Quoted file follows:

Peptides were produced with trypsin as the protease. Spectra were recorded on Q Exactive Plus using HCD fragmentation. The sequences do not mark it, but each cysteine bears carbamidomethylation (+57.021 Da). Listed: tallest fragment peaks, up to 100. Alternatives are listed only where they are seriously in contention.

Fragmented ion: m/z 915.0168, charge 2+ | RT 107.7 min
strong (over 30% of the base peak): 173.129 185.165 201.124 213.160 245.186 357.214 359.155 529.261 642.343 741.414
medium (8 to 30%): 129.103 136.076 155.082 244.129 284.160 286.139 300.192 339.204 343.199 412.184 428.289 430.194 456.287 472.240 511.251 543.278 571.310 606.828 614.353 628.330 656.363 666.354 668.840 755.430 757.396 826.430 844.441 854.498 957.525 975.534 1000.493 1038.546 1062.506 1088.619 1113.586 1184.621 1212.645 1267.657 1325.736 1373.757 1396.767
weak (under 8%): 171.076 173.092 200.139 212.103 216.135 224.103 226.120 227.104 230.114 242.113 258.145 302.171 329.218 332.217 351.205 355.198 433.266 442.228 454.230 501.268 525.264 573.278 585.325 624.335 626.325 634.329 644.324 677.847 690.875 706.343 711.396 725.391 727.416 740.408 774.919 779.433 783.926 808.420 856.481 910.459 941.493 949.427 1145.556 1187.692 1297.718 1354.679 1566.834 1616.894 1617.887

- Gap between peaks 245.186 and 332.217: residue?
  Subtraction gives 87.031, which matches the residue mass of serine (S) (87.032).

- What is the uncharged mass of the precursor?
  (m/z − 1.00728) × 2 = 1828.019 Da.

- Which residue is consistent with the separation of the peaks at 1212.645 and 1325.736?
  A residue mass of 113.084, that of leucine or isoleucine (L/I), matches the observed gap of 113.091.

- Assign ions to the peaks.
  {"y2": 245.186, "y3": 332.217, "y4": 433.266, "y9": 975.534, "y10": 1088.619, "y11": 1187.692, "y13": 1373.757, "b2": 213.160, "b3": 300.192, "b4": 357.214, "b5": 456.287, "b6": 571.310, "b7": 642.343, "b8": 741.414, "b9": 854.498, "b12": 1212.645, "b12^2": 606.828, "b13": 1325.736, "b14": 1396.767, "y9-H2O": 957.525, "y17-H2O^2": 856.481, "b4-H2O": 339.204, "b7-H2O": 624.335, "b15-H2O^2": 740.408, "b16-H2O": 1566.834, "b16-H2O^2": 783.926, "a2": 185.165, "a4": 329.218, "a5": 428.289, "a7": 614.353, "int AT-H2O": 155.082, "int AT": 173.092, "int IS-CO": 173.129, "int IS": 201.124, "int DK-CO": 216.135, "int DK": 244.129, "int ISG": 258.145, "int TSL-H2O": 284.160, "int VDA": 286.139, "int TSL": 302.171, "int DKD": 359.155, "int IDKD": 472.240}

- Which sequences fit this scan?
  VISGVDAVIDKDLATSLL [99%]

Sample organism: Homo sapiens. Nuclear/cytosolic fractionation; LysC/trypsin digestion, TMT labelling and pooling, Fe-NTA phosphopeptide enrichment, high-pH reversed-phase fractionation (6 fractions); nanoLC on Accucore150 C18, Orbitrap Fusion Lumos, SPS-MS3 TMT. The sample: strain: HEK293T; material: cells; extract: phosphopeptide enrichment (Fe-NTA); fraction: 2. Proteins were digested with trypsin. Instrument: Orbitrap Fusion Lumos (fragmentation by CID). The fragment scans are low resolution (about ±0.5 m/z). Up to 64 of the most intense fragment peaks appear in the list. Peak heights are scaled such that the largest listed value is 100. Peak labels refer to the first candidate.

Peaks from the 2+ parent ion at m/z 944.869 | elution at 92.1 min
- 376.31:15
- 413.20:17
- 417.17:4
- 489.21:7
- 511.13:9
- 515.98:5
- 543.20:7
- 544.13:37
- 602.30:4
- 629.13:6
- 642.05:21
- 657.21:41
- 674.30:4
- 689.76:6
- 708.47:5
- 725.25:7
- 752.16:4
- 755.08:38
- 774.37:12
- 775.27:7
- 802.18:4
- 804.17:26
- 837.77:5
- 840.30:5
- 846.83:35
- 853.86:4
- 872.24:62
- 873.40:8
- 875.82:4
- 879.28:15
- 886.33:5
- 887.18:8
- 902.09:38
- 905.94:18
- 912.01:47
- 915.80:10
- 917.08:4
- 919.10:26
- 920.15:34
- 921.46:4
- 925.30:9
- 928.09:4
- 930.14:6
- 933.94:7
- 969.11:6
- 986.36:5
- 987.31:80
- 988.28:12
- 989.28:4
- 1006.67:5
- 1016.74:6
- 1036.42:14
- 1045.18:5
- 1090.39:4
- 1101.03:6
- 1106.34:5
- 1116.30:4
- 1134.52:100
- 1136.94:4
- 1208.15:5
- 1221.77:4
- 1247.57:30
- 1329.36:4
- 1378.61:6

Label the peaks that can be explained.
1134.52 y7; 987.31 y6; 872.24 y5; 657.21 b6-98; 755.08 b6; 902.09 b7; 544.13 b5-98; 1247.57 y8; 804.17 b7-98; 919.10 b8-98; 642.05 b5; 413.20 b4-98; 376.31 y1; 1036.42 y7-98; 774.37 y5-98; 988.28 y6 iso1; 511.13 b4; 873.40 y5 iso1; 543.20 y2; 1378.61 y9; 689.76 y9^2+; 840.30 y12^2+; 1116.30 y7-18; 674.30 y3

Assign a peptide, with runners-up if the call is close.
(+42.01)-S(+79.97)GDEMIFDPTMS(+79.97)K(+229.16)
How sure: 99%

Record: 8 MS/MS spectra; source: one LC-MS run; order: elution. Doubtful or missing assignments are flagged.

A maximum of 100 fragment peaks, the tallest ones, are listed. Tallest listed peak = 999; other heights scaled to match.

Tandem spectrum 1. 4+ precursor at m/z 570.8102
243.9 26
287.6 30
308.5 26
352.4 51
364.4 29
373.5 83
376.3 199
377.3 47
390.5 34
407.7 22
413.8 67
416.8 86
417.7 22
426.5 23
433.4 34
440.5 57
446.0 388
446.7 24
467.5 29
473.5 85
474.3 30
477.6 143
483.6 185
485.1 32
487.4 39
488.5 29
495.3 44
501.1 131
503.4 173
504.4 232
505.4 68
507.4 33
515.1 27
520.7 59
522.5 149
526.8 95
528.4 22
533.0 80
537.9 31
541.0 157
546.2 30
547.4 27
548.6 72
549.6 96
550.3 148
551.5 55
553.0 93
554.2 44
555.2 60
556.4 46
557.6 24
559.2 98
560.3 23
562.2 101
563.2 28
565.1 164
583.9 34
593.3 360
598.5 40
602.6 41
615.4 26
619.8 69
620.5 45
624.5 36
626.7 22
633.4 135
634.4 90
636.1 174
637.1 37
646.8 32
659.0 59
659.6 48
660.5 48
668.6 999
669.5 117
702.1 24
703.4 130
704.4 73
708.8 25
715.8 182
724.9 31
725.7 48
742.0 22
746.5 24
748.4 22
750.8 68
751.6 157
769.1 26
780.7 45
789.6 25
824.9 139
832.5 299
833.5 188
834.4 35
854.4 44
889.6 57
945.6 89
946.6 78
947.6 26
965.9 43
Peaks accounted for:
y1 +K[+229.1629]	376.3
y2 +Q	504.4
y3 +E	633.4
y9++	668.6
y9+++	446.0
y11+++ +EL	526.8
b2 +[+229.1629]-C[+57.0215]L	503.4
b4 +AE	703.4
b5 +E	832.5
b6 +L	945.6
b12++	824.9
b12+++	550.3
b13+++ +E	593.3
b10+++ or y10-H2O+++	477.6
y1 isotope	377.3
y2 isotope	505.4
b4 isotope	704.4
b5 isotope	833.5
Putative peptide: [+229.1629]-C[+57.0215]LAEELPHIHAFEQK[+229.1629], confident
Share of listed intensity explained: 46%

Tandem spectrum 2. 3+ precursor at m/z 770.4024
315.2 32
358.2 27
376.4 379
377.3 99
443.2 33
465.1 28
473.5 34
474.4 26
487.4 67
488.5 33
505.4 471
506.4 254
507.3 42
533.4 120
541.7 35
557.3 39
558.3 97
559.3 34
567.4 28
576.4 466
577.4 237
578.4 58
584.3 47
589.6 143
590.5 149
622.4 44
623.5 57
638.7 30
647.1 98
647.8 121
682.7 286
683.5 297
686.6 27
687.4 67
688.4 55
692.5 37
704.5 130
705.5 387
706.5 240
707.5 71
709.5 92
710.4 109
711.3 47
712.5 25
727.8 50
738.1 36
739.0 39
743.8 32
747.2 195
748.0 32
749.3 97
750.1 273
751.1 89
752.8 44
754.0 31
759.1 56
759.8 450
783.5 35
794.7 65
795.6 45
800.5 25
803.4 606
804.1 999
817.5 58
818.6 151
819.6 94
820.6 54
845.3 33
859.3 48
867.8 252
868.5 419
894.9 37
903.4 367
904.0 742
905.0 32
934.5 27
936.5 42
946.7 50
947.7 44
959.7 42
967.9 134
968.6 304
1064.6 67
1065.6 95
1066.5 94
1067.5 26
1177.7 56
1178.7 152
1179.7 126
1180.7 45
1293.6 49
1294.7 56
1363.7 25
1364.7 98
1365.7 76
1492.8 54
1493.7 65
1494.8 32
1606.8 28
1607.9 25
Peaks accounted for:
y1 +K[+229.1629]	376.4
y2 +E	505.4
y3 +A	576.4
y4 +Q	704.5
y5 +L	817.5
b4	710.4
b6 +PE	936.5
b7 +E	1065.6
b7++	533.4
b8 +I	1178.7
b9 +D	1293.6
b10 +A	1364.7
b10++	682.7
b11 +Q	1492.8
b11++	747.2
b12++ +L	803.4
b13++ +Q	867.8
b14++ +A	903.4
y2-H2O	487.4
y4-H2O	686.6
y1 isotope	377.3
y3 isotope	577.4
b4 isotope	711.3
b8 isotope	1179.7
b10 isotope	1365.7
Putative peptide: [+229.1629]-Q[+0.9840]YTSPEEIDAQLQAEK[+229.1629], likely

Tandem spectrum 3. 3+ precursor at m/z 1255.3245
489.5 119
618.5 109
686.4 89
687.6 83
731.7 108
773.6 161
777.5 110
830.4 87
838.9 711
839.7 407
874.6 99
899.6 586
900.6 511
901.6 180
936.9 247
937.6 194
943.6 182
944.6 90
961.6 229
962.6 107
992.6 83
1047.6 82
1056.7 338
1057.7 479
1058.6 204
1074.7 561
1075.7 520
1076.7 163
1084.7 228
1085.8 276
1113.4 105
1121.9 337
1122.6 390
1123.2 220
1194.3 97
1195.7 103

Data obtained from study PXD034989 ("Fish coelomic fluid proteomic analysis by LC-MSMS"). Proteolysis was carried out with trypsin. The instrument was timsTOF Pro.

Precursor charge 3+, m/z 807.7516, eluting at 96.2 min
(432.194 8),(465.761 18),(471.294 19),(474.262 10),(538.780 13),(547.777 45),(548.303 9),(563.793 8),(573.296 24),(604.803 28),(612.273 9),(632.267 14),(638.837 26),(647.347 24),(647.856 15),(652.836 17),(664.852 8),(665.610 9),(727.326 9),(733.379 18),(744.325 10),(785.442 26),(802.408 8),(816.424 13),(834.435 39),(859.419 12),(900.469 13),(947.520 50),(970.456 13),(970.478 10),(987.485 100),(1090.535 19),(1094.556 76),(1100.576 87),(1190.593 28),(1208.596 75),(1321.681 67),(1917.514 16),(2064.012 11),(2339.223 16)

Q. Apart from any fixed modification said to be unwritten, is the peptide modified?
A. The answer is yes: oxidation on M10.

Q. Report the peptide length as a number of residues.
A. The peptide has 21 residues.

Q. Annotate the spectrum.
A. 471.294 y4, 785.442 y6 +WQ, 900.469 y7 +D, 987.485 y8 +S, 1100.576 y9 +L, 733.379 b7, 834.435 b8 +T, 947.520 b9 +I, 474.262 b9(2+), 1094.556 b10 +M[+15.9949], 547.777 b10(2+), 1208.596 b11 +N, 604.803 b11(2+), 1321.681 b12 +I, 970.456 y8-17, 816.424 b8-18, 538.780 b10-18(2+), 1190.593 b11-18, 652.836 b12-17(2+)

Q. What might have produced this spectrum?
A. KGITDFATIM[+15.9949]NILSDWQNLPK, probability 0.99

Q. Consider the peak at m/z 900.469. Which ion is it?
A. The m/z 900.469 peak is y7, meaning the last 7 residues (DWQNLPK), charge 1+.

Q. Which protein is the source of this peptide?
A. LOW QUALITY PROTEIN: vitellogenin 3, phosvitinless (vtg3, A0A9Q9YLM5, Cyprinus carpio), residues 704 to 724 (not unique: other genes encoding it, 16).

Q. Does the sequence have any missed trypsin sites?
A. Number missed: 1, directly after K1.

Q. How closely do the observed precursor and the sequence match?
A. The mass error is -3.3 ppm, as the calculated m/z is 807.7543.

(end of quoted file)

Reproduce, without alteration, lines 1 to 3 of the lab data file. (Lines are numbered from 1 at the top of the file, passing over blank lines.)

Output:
Peptides were produced with trypsin as the protease. Spectra were recorded on Q Exactive Plus using HCD fragmentation. The sequences do not mark it, but each cysteine bears carbamidomethylation (+57.021 Da). Listed: tallest fragment peaks, up to 100. Alternatives are listed only where they are seriously in contention.

Fragmented ion: m/z 915.0168, charge 2+ | RT 107.7 min
strong (over 30% of the base peak): 173.129 185.165 201.124 213.160 245.186 357.214 359.155 529.261 642.343 741.414